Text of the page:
The question on the lips of bishops, religious superiors, and vocations directors and promoters is, “Why is there a decline in vocations to the priestly and religious life?,” and “What can we do to promote and increase the same?” I will be the first to acknowledge that there isn’t one solution that can solve this because the challenges are diverse and varied compared to before. In this presentation, I intend to highlight some of the significant challenges faced in Asia regarding declining vocations to priestly and religious life. Various issues impact the declining numbers and can never be narrowed down to one. Many factors are in play, and the interplay of these challenges shows itself in many ways. Therefore, given my time, I have highlighted five challenges. These are not exhaustive but intended to help us move to a deeper reflection and a call for further action.

Challenge #1: Rapid Economic Development in Asia

In a report published by the IMF earlier this year, Asia is projected to see further dynamic economic growth. The rapid economic development in Asia has seen a corresponding decline in vocations in many developing countries. According to the National Bureau of Economic Growth, religiosity tends to decline with economic development. Some research points to the fact that the world’s poorest countries are also the most religious. If this is true, then we see a correlation between declining vocations and rapidly developing economies in countries that would have been considered poor in the past.

As economies grow, especially in developing nations, the measure for what is considered the benchmark for a better quality of life keeps increasing. The pursuit of greater wealth drives the lives of many people and families. These directly affect the dynamics of a family (I will speak of this as a separate point). Individuals now become “obsessed” with the power of wealth and greed. Such a mindset makes individuals think less of generosity and self-giving. The greed for wealth generates a more selfish society driven by itself and for itself.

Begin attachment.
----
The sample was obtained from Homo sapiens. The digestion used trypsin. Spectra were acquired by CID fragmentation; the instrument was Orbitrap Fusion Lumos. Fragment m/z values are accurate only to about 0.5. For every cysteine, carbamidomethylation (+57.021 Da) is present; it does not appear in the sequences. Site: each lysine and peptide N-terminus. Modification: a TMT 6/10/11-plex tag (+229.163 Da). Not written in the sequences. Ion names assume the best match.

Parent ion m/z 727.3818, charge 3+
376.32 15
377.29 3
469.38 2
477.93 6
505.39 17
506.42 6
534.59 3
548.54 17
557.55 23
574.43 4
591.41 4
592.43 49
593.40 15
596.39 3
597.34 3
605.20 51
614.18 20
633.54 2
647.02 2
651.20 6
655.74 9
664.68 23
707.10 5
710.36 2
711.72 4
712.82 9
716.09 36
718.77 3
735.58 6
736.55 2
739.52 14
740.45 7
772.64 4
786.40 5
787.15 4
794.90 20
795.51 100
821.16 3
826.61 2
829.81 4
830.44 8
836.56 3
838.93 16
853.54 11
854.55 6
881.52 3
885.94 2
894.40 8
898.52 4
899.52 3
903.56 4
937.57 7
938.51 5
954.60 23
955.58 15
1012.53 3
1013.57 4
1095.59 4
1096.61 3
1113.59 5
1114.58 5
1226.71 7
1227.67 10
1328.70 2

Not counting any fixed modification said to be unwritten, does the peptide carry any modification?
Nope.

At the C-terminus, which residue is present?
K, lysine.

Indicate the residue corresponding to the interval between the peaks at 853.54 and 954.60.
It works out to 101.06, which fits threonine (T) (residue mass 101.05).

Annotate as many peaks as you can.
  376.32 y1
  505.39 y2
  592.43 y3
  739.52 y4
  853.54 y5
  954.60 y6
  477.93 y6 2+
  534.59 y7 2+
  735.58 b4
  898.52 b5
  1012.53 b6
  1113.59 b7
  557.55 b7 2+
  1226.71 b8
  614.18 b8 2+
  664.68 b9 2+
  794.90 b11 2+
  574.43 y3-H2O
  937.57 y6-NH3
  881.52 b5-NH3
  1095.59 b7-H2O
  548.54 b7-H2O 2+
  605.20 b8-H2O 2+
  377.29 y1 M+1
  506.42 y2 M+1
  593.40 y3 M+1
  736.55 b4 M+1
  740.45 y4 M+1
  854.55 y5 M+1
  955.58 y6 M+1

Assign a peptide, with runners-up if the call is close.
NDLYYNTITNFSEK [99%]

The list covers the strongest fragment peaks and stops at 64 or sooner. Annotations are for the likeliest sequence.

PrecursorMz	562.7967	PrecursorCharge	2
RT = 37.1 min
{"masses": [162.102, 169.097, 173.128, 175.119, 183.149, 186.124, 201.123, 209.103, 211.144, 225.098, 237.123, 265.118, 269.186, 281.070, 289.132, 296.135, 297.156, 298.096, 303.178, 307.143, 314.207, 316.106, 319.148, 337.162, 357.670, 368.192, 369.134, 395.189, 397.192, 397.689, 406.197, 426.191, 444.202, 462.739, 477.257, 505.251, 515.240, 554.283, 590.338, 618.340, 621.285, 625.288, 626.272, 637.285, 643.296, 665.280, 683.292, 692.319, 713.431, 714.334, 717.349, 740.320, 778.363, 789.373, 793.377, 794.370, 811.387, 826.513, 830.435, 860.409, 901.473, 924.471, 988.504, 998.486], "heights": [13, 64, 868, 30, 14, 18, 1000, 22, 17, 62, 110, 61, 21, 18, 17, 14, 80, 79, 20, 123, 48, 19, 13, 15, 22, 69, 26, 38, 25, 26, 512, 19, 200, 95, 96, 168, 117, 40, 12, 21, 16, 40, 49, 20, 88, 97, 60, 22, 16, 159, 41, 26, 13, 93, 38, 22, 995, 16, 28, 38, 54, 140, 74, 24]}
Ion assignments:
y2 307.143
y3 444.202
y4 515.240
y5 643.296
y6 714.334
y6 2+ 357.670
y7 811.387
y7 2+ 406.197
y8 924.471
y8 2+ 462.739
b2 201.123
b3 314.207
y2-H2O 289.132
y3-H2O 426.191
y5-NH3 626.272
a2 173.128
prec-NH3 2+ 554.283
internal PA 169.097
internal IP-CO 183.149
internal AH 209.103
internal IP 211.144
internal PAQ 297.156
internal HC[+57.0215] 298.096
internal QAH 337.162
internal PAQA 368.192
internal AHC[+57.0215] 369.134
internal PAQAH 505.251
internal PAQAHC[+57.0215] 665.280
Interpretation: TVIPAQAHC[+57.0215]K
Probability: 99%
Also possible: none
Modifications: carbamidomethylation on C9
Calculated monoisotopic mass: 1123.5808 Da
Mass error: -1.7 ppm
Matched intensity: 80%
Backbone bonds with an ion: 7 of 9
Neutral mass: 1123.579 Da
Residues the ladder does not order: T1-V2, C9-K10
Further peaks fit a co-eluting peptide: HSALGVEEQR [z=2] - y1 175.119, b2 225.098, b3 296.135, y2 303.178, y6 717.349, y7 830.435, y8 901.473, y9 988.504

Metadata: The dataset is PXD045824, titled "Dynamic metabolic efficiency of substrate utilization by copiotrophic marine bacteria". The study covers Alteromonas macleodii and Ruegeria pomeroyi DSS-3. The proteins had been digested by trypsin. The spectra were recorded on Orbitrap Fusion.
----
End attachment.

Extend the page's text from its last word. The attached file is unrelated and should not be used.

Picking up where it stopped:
As Asian economies continue to grow, caused by better trade partners and direct foreign investments, the quality of life in urban areas will continue to rise. Even those in rural areas will be enticed by this “better life propaganda” to leave their homes searching for this new “promised land.” As Pope Francis points out, modern culture is very seductive, tempting people away from religious life with promises of easy sex, material gain, and instant gratification.

Challenge #2: Changes in Family Structures

Family change is occurring throughout Asia. It is a fact that all of us have seen and experienced in our own countries and families. Though the trends vary from region to region and country to country, these changes directly impact the challenge to vocations to holy orders and religious life. The changes include fertility decline (low birth rates), increasing divorce rates, the rising average age of marriage, single-parent families, and absent-parent syndrome (where parents are away for work and children are brought up by grandparents or relatives).

The “traditional family” is today being replaced by newer forms of the family: single mothers, unmarried couples (cohabitation), working parent families, childless couples, interfaith/intercultural families, and many more. What we used to consider as the norm in the past, today, we see newer challenges. Some of these new challenges are caused by choice, and others out of necessity.

We have often said that the family is the seedbed for vocations. When speaking about the family, Saint Pope John Paul II said that, “The family is the primary and most excellent seedbed of vocations to a life of consecration to the Kingdom of God.” In the past, one of the greatest hopes of any Catholic family would be to have one or more of their children chosen uniquely by God for his service. In an ideal situation, the family must manifest a fervent commitment to creating and fostering a culture of vocation.

Today families are confronted with challenges never experienced before. Such challenges lead to a lack of communication in the family, a lack of time for prayer, and perhaps even a lack of presence to one another because financial responsibilities take parents away from each other. From experience, we see that the Christian family who strives to live the faith fervently is open to a life of service and fulfils its duties to God and neighbour, becoming the rich soil that gives rise to children open to the priesthood and religious life.